Polymox closely resembles other penicillin-type antibiotics. This medicine is frequently prescribed because of its broad-spectrum activity against a large number of bacteria.
Polymox is effective in fighting infections in many parts of the body including the urinary tract, lungs, ears, throat and genital tract.
Side Effects and Interactions
The most common side effects of amoxicillin involve digestive tract upset. Nausea, vomiting and diarrhea can be troublesome for some people.
Less common but possibly more serious side effects include liver enzyme elevations, anemia, blood disorders and psychological reactions.
Report any such symptoms to your physician promptly.
Long-term treatment with Polymox or any other penicillin-type antibiotic requires periodic monitoring by a health professional.
Because Polymox is related to penicillin, anyone who is allergic to this class of antibiotics must generally avoid such drugs like the plague.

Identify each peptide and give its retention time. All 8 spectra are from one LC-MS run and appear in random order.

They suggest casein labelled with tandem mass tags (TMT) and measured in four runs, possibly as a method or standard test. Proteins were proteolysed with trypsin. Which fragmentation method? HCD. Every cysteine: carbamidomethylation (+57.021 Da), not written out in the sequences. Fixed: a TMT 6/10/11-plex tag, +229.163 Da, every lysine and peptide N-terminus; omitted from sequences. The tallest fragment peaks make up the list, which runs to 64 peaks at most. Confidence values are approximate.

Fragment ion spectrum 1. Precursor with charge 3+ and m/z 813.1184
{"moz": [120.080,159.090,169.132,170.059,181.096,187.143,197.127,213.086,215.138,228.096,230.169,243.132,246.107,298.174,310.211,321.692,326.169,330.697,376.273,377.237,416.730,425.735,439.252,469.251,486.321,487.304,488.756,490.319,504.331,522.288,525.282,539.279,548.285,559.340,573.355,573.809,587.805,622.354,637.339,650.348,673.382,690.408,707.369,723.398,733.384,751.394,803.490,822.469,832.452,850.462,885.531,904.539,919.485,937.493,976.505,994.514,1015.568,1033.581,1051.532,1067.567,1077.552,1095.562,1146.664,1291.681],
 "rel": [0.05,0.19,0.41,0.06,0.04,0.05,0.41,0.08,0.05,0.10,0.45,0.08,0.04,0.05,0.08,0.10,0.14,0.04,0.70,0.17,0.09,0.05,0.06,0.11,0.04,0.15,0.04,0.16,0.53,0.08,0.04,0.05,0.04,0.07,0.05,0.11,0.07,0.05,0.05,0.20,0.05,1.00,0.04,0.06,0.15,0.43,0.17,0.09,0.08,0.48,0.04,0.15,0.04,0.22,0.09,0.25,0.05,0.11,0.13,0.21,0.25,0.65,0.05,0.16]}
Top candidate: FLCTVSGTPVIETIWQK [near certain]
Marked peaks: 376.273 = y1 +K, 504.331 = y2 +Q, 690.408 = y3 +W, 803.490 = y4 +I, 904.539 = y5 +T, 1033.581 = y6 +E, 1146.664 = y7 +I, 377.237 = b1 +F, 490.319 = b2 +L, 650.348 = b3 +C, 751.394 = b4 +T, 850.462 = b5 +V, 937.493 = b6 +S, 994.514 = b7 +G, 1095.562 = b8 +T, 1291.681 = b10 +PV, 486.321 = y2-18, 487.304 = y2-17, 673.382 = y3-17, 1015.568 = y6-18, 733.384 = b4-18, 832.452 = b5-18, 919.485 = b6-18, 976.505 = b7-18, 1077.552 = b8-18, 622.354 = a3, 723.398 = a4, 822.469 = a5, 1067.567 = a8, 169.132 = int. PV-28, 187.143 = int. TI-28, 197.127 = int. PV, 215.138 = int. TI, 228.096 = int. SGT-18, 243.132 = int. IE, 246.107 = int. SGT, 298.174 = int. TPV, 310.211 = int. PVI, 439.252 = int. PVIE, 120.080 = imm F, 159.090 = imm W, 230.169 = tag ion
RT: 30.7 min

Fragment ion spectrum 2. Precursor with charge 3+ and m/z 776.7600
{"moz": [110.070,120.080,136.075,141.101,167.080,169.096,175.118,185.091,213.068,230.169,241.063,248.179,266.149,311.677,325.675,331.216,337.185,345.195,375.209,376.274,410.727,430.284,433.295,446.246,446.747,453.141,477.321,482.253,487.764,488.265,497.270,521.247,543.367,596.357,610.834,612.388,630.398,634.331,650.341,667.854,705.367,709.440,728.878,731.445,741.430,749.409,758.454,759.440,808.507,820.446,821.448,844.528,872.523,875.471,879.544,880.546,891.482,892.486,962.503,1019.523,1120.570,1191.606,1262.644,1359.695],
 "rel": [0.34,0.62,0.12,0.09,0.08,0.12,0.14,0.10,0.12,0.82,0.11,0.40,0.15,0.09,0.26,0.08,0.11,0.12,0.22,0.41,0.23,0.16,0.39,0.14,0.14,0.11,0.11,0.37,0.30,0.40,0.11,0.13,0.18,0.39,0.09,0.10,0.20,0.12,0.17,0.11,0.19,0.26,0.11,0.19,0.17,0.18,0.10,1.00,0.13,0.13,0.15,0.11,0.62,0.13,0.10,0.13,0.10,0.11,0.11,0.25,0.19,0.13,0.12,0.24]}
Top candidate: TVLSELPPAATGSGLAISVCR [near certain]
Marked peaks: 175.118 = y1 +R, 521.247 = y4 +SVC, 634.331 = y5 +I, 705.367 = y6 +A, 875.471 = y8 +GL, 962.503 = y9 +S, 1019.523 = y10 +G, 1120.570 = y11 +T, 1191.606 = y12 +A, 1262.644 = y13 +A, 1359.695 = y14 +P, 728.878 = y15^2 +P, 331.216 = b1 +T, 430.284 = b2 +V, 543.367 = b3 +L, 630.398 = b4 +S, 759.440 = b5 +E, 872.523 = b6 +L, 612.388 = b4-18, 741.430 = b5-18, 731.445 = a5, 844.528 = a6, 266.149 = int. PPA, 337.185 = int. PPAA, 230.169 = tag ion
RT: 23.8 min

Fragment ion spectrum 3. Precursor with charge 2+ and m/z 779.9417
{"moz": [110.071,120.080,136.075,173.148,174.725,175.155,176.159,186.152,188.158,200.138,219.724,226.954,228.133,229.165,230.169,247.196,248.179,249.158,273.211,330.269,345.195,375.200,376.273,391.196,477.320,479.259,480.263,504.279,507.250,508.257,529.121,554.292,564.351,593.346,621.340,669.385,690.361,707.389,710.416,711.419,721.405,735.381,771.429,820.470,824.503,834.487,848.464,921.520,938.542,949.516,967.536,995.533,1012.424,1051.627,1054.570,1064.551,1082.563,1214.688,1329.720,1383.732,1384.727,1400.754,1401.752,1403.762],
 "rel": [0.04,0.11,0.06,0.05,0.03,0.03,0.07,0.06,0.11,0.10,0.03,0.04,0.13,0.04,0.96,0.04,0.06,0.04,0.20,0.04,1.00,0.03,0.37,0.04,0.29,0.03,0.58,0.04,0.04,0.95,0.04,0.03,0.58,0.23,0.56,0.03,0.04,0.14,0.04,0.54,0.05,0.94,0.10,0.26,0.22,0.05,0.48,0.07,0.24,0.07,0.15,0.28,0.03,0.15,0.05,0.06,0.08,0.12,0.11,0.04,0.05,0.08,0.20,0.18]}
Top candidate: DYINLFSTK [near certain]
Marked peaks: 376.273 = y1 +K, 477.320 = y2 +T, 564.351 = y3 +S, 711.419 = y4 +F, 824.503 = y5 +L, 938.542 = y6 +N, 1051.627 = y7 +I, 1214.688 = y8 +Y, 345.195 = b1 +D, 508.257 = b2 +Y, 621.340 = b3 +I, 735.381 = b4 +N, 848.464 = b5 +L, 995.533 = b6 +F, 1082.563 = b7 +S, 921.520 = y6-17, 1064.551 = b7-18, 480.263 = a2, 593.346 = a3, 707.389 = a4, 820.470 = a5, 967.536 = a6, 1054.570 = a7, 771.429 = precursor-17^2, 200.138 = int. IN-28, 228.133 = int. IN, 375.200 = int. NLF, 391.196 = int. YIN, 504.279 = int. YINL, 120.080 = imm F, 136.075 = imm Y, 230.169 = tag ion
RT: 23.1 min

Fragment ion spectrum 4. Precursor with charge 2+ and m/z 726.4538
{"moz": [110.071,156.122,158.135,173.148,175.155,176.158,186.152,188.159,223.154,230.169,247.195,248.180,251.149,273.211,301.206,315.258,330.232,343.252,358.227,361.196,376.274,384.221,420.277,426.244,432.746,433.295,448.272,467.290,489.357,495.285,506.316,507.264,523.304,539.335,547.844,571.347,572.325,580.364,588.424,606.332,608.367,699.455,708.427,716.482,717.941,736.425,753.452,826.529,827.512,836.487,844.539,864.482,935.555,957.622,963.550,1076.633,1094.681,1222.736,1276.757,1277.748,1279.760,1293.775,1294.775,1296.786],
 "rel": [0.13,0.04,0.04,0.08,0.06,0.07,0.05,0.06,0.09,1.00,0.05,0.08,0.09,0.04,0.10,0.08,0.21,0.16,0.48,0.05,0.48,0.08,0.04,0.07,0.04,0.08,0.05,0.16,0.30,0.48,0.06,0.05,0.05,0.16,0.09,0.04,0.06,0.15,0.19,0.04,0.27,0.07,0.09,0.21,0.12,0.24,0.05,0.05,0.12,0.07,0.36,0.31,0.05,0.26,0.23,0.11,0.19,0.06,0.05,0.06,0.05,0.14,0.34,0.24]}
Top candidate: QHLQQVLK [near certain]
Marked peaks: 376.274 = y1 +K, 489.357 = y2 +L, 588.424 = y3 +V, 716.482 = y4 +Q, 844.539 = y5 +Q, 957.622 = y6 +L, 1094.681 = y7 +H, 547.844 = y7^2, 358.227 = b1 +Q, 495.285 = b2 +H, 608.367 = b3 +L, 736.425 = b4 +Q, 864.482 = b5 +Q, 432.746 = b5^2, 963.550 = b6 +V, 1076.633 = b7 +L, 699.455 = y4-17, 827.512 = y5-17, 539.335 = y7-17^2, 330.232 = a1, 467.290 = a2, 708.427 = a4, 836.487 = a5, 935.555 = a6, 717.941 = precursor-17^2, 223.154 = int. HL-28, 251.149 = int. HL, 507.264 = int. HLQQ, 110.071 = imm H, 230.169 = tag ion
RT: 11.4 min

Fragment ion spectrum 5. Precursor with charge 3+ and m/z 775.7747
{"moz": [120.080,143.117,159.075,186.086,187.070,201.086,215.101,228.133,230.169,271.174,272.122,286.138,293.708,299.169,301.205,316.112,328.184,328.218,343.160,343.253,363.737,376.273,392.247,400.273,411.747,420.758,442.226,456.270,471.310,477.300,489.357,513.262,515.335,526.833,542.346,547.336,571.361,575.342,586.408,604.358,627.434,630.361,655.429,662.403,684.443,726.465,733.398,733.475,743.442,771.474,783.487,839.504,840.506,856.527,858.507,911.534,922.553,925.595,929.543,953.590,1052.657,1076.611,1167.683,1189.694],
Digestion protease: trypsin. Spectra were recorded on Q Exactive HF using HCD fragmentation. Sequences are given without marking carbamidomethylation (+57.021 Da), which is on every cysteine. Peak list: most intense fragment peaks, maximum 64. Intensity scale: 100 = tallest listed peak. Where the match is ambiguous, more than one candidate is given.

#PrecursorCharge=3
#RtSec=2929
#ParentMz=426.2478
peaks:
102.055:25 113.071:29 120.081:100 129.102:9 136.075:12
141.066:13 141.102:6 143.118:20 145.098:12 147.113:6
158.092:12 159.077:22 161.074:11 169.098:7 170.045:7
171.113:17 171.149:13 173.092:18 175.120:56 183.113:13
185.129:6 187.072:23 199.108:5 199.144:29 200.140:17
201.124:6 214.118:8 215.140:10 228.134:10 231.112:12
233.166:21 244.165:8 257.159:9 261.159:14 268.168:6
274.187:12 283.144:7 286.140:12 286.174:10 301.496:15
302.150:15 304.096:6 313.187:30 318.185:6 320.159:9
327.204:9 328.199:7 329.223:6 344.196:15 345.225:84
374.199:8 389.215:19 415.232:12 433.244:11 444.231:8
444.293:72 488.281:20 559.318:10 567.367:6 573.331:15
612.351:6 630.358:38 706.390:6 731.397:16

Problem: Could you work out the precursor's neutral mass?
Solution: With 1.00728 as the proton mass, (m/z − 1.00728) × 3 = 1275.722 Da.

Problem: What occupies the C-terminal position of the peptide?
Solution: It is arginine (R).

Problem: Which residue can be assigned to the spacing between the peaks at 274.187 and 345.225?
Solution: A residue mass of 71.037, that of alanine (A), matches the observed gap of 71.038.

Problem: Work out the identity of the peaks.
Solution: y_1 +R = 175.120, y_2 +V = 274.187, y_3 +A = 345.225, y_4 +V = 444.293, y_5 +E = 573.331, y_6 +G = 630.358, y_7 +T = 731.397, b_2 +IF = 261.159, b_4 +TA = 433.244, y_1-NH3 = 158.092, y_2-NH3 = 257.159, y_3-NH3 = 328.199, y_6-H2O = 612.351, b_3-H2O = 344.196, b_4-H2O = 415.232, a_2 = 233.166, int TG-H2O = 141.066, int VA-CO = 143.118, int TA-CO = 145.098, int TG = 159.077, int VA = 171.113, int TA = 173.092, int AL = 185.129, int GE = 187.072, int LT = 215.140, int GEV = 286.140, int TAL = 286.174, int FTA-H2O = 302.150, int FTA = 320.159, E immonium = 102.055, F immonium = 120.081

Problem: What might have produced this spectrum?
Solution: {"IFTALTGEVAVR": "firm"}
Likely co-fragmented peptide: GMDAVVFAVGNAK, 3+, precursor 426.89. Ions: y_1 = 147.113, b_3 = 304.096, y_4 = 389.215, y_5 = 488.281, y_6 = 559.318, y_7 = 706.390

Symptoms such as breathing difficulty, wheezing, sneezing, hives, itching, and skin rash require immediate emergency treatment.
Life-threatening anaphylactic shock may produce an inability to breathe and cardiovascular collapse and can occur within minutes of exposure.
If you are allergic to penicillin and you ever have to go into the hospital, make sure a sign is placed over the bed alerting hospital personnel to penicillin allergy.
Taking the Medicine
The most effective way to swallow amoxicillin is probably on an empty stomach with a full eight-ounce glass of water. That usually means at least one hour before eating or two hours after food.
There is some disagreement among health professionals on this matter, however, and if Polymox upsets your stomach it may be taken with meals without losing potency.
Ask your pharmacist for a recommendation on how best to take Polymox.